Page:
This devotional is about 1 Peter 3.
Defensiveness is a natural human response to fear. God created us with a self-protecting instinct, so when we feel threatened, we become guarded about what we do and say. We also get ready to run away or fight, and we look signs of increasing danger.
These instincts are to protect us from physical harm but they can be triggered when someone tries to harm us with words or with deception.
If you’ve been hurt often, you are probably more defensive than you naturally would be and possibly more than others around you are. The same is true if you’ve been (or felt) threatened repeatedly. It is also true in any area of your life where you feel vulnerable. My math skills are abysmal so I feel anxious when I have to make change or do some kind of calculation in front of another person. I’m sensitive to criticism in that area and always feel like I’m being judged, so I can get defensive sometimes. [BTW: being open about my weakness there makes me less feel defensive about it].
Since you and I know that we have weaknesses and vulnerabilities, we should realize that others do as well. When people surprise us by overreacting to something we said or did, we often react with defensiveness. They attack us verbally so we hit back with words ourselves. The situation can often escalate from there into a full-blown argument.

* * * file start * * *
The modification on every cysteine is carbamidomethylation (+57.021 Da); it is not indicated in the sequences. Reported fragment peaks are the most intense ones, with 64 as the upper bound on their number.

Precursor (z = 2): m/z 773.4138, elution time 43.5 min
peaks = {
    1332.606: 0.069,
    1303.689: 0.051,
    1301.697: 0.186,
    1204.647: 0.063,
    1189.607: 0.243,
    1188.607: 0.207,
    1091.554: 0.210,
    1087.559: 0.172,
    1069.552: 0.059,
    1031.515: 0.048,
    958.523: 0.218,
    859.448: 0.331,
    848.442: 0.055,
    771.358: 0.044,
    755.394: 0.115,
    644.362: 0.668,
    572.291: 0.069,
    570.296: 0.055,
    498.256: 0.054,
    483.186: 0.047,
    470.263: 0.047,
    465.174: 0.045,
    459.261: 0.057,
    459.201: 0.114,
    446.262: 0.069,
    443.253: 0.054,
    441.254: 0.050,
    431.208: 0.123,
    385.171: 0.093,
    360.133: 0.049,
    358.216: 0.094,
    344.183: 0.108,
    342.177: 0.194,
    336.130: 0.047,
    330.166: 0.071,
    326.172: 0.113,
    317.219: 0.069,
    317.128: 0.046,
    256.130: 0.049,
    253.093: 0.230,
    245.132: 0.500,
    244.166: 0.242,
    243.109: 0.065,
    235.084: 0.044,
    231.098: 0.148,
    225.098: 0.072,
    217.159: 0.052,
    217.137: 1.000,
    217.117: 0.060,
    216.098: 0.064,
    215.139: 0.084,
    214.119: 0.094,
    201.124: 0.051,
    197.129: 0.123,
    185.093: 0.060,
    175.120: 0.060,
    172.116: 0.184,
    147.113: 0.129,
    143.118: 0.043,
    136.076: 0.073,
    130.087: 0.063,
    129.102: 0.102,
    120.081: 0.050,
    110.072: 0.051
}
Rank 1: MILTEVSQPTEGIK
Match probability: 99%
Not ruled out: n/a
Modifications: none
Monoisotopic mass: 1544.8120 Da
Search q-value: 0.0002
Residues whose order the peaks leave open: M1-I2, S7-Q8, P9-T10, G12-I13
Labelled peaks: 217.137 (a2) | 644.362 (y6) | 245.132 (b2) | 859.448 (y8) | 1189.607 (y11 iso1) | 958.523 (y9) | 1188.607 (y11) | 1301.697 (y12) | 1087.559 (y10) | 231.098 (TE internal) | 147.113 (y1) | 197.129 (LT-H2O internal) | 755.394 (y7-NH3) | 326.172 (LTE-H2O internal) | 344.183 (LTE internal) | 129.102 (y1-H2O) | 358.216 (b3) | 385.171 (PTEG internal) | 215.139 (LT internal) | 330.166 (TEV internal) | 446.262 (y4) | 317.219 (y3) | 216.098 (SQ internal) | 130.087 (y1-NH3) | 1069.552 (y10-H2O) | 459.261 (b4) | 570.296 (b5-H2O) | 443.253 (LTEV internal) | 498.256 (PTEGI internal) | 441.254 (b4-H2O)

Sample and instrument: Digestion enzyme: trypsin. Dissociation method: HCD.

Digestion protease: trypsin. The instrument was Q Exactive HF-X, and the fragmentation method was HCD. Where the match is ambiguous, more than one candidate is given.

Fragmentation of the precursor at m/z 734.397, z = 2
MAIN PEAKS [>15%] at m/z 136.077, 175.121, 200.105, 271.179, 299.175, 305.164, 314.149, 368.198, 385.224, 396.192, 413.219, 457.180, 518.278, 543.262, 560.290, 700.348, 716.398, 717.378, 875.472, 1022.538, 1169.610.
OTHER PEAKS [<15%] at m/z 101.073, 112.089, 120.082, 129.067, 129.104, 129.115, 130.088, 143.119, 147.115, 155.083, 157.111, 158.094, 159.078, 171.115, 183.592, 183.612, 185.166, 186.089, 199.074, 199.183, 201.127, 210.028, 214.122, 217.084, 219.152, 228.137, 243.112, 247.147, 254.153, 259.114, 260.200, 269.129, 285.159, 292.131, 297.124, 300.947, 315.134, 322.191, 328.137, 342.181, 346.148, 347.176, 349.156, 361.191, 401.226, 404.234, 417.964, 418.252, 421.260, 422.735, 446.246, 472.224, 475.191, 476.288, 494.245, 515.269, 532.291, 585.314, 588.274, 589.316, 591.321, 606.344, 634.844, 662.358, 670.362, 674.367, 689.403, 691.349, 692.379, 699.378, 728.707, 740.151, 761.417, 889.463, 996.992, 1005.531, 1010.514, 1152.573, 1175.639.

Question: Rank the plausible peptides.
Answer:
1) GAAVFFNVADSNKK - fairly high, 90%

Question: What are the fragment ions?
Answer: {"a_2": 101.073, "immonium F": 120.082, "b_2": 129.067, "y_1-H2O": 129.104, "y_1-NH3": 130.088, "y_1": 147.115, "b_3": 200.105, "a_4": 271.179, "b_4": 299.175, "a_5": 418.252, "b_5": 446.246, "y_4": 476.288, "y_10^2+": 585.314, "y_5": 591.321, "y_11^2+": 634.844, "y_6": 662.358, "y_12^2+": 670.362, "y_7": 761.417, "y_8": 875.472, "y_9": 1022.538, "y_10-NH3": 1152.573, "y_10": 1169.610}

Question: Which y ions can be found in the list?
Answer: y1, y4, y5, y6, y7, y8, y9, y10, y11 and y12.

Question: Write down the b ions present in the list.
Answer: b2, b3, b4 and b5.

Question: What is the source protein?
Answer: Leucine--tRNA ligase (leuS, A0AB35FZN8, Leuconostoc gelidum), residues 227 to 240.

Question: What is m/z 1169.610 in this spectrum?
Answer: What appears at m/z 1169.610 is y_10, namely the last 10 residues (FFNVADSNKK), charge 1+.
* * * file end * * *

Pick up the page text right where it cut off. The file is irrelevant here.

But if, in the moment, we realize that the other person is feeling defensive because they have a history of feeling attacked or a special sensitivity in that area, we have learned to “be sympathetic” as 1 Peter 3:8, which we read today, commands us to be. That gives us an opportunity to respond with love (v. 8c: “love one another”), to feel compassion for that person’s pain or weakness (v. 8d: “be compassionate”), and to swallow our pride (v. 8e: “be… humble”). That’s the internal process that growing in Christ creates in us.
The outward result of that internal process is stated in verse 9: “Do not repay evil with evil or insult with insult. On the contrary, repay evil with blessing, because to this you were called so that you may inherit a blessing.” If someone has ever blessed you with compassion, love, and kindness, then you know what a blessing that is. How much would our families benefit if we husbands brought that kind of consideration to our wives (v. 7) and if wives realized how attractive submission to their husbands is (v. 5)? It is so much easier to be obedient to those commands when you begin by being sympathetic to what your spouse.
How much would our church benefit if we were humble enough to be sympathetic and compassionate to those around us? How would your workplace improve? Might God use your loving attitude toward others to open doors to witness for Christ (see verses 15-16)?